Toshaism's popularity had a profound impact on Sanaman society and politics. It generated grassroots activism, empowering workers and marginalized groups to demand their rights and fight against socio-economic injustices. Land reform initiatives were undertaken to address agricultural disparities, and significant proposals were made in women's liberation, gender equality and LGBTQ+ rights. These however failed to gain traction in parliament, still dominated by the center-right coalition between the Agrarian League and Sanaman People's Party. As a consequence, the United Revolutionary Front, under the leadership of Toti Lampa, announced their intention to participate in the 1723 Sanaman general elections.

The Teachings of Malliki Tosha

Core principles and ideology

Malliki Tosha, the influential figure behind Toshaism, laid out a set of core principles and an overarching ideology that formed the foundation of this political movement. These principles encompassed national self-determination, non-alignment and independent foreign policy, workers' self-management and socialism, as well as equality and social justice. Malliki Tosha's teachings resonated strongly with the Sanaman population, shaping the ideological landscape of Toshaism and garnering widespread support.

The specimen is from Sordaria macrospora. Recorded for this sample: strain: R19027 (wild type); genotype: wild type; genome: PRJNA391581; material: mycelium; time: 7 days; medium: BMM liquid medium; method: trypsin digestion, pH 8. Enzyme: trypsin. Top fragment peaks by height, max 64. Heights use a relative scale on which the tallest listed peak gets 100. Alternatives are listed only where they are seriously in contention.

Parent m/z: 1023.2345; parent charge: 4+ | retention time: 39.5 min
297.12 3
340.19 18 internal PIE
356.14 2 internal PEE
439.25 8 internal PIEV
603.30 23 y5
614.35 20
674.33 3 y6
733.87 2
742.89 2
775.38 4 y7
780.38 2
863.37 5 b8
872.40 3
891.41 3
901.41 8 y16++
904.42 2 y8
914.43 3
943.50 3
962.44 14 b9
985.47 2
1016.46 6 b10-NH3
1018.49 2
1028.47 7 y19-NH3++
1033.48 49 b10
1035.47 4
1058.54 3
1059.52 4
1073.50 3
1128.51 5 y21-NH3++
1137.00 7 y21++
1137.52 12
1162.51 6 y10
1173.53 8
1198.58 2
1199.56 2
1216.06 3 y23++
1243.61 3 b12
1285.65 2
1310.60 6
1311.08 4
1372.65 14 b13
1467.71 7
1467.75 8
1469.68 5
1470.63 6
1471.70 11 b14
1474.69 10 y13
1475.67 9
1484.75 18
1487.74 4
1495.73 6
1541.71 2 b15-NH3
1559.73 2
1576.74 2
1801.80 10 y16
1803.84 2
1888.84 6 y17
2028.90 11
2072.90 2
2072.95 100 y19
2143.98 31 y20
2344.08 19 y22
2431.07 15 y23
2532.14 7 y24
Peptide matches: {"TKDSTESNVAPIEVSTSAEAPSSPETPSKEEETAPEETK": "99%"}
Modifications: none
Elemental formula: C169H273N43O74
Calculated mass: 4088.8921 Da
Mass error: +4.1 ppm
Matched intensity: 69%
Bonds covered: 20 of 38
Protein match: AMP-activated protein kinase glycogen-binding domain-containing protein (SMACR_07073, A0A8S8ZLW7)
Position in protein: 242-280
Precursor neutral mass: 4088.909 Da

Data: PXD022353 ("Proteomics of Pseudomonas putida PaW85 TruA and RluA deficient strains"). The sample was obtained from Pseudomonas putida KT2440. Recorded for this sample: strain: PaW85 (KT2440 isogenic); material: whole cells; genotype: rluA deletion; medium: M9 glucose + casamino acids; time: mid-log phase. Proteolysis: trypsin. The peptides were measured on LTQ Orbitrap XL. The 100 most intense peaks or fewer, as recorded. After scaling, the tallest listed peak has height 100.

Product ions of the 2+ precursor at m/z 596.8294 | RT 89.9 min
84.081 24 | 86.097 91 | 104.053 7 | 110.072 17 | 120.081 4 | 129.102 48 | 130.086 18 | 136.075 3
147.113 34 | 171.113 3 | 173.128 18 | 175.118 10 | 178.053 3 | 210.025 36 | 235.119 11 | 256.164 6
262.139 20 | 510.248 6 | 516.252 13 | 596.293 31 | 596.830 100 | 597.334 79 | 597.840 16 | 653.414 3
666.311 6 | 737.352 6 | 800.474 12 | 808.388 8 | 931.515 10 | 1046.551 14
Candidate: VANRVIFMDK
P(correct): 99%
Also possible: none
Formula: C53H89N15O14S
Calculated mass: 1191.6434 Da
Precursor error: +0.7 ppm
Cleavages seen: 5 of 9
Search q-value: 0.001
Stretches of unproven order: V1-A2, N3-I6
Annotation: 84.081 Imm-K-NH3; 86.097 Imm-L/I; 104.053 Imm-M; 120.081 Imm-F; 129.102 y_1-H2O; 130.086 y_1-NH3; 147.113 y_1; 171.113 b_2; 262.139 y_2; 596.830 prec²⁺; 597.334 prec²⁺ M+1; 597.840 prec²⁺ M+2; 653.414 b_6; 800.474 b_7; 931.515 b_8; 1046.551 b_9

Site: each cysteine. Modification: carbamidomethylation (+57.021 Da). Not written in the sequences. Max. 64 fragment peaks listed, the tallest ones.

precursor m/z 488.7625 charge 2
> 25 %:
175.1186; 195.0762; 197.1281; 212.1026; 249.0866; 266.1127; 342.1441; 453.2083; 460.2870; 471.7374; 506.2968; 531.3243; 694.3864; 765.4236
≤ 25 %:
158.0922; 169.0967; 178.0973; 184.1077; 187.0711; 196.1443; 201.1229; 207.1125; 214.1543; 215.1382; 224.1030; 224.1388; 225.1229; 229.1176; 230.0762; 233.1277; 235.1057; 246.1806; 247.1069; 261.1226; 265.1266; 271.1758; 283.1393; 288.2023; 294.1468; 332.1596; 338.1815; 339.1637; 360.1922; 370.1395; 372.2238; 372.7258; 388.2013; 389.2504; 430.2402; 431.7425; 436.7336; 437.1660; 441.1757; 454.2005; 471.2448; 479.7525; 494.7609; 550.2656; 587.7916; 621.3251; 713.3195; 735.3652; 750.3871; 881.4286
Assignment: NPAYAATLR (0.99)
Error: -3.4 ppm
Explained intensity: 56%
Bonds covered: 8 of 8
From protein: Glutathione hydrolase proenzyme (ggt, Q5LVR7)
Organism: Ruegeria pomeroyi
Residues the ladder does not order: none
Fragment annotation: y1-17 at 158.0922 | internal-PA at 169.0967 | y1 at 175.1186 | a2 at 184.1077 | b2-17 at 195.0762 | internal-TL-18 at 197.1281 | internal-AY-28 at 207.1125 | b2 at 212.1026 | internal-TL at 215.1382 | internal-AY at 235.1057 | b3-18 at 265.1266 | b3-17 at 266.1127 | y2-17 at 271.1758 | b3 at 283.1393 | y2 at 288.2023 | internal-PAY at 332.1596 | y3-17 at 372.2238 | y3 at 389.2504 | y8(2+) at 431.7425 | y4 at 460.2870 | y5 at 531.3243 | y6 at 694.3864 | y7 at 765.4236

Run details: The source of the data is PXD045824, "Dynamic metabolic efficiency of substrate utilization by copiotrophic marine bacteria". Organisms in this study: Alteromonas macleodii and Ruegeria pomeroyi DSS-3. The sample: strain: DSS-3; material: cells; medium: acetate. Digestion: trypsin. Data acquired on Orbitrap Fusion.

National self-determination

Malliki Tosha emphasized the principle of national self-determination, asserting the right of each nation to determine its own destiny without external interference. This concept recognized the sovereignty and cultural identity of Sanama, enabling the nation to shape its political, economic, and social trajectory according to its own interests and aspirations.